The unfortunate truth regarding violations of the Foreign Corrupt Practices Act, experts say, is there is no feasible way to completely prevent them from happening.
However, that inevitability is all the more reason mid-market companies should take proactive steps to minimize their exposure to potential fines and sanctions for violation of the law, beginning with implementing an in-house FCPA compliance program.
While not necessarily required by the letter of the law, experts said federal regulators all but expect any U.S. company to have developed some system of ensuring compliance with the FCPA, as well as any applicable local anti-bribery laws in the countries in which they plan to do business.
The Justice Department—the main prosecutor of FCPA violations by private and nonprofit firms—allows firms accused of bribery to assert as a defense that the payment was permitted under the laws of the foreign country, or that the money was spent to demonstrate a product or perform a contractual obligation.
However, experts said either claim would be difficult to support without internal compliance controls already in place.
“The smaller and midsized companies need to recognize that the U.S. government views doing business abroad as inherently risky, and that compliance is a cost of doing business,” said Greg Husisian, a Washington-based attorney at Foley & Lardner L.L.P. “It's true that there's nothing in the law that says you have to do this, but the government clearly expects that you're going to have it set aside in your budget from the start if you are contemplating doing business overseas.”
Last year, in conjunction with the Organization for Economic Co-operation and Development, the Justice Department issued an outline of its recommendations for compliance protocols. It urged companies to build compliance programs based on the individual circumstances that inform their foreign bribery risks, particularly geographical (see chart) and industrial sectors of operation.
The recommendations to ensure effective internal controls, ethics and compliance included a clear corporate policy prohibiting foreign bribery, explicit support from senior management and granting one or more senior officers the authority to report potential violations directly to independent monitors without interference from top management.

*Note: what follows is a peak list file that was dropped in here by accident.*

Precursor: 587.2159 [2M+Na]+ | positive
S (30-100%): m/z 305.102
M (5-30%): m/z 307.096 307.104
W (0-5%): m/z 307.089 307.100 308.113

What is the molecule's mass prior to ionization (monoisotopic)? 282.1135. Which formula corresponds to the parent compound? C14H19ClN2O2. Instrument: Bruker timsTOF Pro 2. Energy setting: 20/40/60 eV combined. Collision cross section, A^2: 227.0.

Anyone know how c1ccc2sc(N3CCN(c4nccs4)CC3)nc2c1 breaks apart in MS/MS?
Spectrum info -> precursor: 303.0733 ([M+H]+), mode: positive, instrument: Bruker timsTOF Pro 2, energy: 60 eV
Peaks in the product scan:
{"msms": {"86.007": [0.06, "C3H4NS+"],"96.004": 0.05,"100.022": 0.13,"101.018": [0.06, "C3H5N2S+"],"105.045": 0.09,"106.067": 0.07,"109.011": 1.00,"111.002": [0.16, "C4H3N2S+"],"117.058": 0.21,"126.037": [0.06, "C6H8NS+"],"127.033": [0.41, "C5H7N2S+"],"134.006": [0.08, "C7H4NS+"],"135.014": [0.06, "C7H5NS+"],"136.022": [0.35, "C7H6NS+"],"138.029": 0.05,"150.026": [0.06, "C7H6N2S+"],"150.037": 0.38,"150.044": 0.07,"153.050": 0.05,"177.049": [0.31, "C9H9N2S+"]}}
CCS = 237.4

Beyond direct cash exchanges, expenditures and activities likely to draw attention from investigators include gifts, hospitality and entertainment expenses, customer travel expenses, political contributions, charitable donations and sponsorships, and excessive facilitation payments.
The Justice Department also recommended installing a system of internal and external accounting controls to ensure accurate tracking of expenditures, as well as periodic communication and documented training on compliance standards for all employees.
“Having an organizational compliance program that's been folded into the company's contracts, periodic meetings, sales literature, etc., is critical,” said Dana Kopper, a Los Angeles-based senior vp and director at Lockton Cos. L.L.C. “There's no way that a company, even with 100 or 250 employees, is going to be able to watch everything that goes on if it's operating on an international scale. They're going to have to rely on how they go about officially documenting and communicating what it is that they will and won't do.”
Experts said mid-market companies should expect to invest at least some capital and personnel resources into developing a comprehensive program.
“It takes a lot of time and effort, but in the end you're on the hook,” said Coleen Friel Middleton, a White Plains, N.Y.-based attorney at Wilson Elser Moskowitz Edelman & Dicker L.L.P. “Especially in the economy we're in, mid-market companies are probably going to look at FCPA compliance efforts as an area that they can cut costs, but that's a real mistake. The government is definitely going in a different direction.”